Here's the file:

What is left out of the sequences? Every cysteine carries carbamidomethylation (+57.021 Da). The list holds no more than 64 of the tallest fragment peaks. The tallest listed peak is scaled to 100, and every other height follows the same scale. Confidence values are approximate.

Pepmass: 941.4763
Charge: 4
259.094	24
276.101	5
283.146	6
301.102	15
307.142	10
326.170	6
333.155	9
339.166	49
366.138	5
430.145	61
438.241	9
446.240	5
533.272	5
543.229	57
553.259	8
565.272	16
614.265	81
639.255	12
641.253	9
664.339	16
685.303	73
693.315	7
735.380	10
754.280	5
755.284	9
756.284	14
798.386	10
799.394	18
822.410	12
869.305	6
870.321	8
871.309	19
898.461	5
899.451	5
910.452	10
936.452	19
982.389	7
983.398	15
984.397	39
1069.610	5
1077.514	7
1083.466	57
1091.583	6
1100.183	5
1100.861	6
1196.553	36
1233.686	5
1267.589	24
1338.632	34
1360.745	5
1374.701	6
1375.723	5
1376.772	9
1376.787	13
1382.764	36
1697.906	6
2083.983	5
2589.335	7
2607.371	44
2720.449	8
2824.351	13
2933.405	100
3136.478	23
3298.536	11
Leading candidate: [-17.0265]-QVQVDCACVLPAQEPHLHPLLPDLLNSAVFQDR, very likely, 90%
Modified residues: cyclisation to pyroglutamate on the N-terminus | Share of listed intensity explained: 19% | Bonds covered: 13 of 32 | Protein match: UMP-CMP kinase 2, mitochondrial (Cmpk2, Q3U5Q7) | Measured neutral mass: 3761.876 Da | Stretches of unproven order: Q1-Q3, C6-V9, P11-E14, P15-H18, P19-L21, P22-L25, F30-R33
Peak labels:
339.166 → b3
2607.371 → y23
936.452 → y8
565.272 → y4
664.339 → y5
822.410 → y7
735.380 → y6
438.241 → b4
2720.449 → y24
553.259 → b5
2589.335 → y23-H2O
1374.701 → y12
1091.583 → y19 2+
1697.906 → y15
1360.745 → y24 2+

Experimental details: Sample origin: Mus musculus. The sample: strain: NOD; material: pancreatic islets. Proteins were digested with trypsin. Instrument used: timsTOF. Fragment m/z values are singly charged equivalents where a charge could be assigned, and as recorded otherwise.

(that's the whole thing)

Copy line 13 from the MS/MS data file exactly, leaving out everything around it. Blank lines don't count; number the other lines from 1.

430.145	61